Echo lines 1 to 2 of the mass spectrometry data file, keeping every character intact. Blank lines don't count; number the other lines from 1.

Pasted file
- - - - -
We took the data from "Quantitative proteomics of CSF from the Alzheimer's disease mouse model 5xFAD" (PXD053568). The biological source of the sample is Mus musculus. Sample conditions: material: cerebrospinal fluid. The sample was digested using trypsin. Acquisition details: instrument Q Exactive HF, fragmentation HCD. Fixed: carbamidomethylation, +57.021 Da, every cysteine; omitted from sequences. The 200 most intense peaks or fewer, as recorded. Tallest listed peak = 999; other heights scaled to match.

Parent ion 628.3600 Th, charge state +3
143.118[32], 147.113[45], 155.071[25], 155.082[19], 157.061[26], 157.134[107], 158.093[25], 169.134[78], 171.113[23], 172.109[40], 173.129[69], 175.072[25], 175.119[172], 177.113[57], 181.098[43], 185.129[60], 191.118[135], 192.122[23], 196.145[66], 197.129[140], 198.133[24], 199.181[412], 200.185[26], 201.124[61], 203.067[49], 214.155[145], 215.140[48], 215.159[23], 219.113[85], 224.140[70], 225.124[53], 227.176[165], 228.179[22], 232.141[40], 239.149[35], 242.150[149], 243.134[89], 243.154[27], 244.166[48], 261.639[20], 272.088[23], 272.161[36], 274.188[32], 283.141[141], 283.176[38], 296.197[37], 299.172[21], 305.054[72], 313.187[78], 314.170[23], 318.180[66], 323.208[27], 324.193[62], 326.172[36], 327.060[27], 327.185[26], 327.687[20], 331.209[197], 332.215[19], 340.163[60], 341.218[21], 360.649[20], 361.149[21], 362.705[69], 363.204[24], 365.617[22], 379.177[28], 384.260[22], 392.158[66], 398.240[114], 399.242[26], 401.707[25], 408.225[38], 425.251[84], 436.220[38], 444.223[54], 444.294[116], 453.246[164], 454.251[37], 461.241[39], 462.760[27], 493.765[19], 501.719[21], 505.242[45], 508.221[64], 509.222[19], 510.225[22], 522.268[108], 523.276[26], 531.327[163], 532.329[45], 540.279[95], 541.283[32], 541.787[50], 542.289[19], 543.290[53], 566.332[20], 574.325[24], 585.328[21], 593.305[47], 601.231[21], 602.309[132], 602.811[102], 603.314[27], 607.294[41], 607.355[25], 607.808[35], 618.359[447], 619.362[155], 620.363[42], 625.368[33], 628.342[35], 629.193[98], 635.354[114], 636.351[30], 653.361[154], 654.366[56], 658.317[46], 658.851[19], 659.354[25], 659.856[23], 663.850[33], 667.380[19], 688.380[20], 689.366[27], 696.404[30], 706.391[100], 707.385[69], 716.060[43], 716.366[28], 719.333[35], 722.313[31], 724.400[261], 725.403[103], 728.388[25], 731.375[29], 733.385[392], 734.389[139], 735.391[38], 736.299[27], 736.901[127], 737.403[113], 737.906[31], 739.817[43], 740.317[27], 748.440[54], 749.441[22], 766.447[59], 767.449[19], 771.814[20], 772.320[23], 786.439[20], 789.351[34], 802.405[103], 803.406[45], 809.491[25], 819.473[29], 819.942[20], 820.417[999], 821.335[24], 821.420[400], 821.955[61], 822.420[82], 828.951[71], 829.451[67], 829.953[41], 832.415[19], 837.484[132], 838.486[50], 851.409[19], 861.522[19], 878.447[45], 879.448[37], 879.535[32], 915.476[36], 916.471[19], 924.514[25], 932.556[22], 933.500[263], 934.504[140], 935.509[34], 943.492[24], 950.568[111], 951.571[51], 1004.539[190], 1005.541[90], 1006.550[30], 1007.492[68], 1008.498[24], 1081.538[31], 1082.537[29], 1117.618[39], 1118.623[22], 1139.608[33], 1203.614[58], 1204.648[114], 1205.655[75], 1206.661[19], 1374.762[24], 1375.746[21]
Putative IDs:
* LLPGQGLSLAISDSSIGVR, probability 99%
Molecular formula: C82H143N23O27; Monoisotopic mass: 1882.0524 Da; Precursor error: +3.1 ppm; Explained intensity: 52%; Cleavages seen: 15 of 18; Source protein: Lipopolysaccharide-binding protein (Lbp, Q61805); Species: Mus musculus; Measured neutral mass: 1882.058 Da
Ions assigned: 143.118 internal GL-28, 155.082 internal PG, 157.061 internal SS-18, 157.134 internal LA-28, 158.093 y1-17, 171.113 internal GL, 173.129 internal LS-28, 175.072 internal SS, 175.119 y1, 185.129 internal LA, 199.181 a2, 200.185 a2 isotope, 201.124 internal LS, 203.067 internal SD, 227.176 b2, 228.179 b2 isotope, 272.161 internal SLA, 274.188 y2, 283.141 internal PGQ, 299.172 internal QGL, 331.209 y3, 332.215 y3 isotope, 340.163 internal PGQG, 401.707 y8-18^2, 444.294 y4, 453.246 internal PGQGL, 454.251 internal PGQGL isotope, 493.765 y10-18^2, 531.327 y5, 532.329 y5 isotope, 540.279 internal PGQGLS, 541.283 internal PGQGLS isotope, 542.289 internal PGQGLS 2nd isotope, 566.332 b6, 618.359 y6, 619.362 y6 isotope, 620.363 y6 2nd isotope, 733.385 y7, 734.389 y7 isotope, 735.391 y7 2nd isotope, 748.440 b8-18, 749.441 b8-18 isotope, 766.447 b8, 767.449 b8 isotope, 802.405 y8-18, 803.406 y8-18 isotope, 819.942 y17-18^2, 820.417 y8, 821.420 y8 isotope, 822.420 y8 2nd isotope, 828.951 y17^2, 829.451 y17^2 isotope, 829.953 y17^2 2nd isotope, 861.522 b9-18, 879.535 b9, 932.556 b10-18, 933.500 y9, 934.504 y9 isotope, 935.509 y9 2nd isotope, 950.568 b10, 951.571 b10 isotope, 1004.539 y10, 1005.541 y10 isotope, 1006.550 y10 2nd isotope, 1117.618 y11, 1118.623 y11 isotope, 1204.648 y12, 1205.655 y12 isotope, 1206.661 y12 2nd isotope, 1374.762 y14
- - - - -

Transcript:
We took the data from "Quantitative proteomics of CSF from the Alzheimer's disease mouse model 5xFAD" (PXD053568). The biological source of the sample is Mus musculus. Sample conditions: material: cerebrospinal fluid. The sample was digested using trypsin. Acquisition details: instrument Q Exactive HF, fragmentation HCD. Fixed: carbamidomethylation, +57.021 Da, every cysteine; omitted from sequences. The 200 most intense peaks or fewer, as recorded. Tallest listed peak = 999; other heights scaled to match.

Parent ion 628.3600 Th, charge state +3